At the residence of Ezra D. Baker John Hamaker's, at Enon, a traveler stopped soon after noon of that day, and asked the privilege of remaining a few hours, until after the hurricane, which he assured them would be along that afternoon, as he professed to be acquainted, in a more Southern latitude, with the indications preceding such terrible exhibitions of atmospheric phenomena. Mr. Baker was hauling stone about half a mile distant, with oxen; the stranger told him he had better put away his oxen and be ready, as the storm would likely, be on soon. He also advised the family to make their arrangements to repair to the cellar on the approach of the storm. Mr. Baker had no cellar under his dwelling house, it being a log structure, but had an outhouse with a cellar. When the storm came in sight, he took his family into the cellar, where the stranger also took refuge, and Mr. Baker stood outside and watched the movements of the funnel-shaped cloud, which seemed to be coming in the direction of his house, but it passed about a quarter of a mile south, and between his residence and that of his brother, Melyn Baker. The cloud is described by those who saw it as an awful, black, funnel-shaped cloud, the smaller end extending to the ground, the larger end extending outward and upward into the atmosphere to a very great height.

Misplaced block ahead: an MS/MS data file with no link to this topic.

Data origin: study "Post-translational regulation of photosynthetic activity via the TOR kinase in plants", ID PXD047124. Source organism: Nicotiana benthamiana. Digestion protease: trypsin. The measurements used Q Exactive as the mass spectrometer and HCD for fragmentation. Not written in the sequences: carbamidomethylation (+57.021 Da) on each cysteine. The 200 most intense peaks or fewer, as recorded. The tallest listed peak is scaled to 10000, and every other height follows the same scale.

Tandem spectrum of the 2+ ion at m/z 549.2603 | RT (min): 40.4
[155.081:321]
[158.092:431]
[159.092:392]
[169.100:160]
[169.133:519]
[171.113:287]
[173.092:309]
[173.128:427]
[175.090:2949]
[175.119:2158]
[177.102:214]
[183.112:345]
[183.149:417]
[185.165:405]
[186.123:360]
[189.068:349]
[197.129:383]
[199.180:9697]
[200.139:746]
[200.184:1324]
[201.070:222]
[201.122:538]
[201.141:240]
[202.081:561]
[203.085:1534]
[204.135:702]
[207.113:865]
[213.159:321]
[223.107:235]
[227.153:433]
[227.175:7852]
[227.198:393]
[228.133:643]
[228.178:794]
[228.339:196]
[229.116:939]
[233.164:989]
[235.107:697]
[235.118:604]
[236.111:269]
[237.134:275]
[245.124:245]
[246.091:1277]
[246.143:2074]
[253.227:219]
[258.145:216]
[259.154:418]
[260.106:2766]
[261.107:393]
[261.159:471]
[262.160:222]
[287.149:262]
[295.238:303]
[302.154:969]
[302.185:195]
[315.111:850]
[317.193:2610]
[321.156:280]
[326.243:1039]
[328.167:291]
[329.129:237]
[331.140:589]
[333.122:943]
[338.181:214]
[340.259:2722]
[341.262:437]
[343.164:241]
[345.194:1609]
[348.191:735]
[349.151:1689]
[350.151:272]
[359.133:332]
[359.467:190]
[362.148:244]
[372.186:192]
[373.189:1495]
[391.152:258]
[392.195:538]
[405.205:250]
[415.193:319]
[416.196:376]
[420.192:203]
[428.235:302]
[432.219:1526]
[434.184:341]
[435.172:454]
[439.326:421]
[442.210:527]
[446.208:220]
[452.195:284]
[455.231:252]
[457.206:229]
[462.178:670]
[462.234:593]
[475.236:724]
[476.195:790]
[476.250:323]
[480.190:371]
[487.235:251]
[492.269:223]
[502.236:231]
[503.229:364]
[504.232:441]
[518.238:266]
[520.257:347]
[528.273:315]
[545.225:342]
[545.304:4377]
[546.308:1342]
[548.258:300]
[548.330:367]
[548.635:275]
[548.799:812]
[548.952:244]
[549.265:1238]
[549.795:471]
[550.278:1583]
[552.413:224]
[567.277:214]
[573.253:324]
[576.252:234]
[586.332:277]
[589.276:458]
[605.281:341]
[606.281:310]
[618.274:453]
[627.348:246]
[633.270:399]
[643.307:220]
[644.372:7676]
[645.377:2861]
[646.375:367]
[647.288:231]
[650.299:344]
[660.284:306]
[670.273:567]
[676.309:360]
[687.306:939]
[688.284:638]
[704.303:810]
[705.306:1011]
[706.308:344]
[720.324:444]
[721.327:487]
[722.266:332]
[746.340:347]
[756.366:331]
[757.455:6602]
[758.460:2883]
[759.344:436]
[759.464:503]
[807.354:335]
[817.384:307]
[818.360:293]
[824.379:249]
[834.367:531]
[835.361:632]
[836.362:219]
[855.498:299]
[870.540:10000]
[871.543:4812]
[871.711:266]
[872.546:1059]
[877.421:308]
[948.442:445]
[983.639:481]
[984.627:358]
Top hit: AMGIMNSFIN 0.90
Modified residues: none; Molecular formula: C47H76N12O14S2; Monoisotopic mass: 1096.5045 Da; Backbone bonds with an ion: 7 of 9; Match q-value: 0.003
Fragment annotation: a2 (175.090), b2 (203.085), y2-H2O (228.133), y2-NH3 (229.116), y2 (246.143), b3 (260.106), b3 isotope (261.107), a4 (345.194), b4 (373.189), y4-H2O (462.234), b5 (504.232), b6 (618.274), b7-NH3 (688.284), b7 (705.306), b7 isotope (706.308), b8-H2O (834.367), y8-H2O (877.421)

After the storm had passed, the neighbors soon gathered to take an inventory of the damages. The house of Dr. Bessey, which stood near the present residence of David E. Shellabarger, but on the opposite side of the road, was swept clear to within one log of the lower floor, and everything in the house was swept away except a jug of "No. 6" the Doctor had for use in his practice. Himself and family escaped in a marvelous manner. The Doctor had just returned from visiting a patient; he was sitting in the house reading; his wife was ironing. All at once it grew dark. One of the family observed what a curious-looking cloud was coming; the Doctor went to the door, and, taking in the situation at a glance, he turned and picked up one of the little children, telling his wife and family to follow, which they did, and as they vacated the house, the storm took it up and scattered the logs of which it was composed to the four winds of heaven. One of his little boys was bounced up and down and carried some distance by the storm, but was finally dropped without serious injury. Another house about a quarter of a mile northeast of the Doctor's was also carried away without fatal results.